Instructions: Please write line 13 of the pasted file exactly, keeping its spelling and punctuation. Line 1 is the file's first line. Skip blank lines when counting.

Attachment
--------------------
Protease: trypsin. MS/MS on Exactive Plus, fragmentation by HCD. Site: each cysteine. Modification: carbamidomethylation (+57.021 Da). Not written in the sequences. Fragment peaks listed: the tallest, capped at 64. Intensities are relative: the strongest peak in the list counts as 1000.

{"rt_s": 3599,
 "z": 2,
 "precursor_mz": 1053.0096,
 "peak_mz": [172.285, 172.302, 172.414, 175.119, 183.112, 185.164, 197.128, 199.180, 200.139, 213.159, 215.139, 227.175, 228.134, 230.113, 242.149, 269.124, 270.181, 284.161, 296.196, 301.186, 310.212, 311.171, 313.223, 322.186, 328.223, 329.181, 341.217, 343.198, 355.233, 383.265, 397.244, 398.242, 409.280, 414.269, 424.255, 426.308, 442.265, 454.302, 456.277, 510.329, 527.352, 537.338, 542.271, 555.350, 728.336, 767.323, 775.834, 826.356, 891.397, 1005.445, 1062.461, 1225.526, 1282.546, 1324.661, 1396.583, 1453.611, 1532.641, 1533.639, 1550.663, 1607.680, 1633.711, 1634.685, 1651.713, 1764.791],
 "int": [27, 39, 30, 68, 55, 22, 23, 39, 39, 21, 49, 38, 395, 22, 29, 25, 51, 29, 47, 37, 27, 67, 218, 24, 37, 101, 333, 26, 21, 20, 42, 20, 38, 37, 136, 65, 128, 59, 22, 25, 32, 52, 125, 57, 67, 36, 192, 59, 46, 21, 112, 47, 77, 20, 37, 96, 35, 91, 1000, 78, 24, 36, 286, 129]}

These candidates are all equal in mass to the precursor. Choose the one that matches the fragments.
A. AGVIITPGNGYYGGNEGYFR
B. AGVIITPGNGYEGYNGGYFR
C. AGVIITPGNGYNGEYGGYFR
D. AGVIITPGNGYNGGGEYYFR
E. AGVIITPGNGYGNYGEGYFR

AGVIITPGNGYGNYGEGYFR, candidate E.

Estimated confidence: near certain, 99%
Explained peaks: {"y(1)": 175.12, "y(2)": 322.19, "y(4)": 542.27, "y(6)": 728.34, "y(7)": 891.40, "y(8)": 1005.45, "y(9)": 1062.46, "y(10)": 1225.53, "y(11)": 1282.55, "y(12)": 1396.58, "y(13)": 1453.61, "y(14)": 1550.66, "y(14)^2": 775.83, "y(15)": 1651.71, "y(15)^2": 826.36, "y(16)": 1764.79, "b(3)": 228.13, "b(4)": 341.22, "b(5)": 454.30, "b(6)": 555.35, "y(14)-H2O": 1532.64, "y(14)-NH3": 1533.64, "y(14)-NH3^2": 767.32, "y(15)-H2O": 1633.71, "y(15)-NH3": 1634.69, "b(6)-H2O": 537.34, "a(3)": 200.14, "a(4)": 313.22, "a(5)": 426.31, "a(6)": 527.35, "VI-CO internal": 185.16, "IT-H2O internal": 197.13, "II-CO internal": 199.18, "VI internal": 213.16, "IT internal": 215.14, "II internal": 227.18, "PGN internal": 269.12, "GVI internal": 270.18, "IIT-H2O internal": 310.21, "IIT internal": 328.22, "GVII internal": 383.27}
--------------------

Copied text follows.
AGVIITPGNGYGNYGEGYFR, candidate E.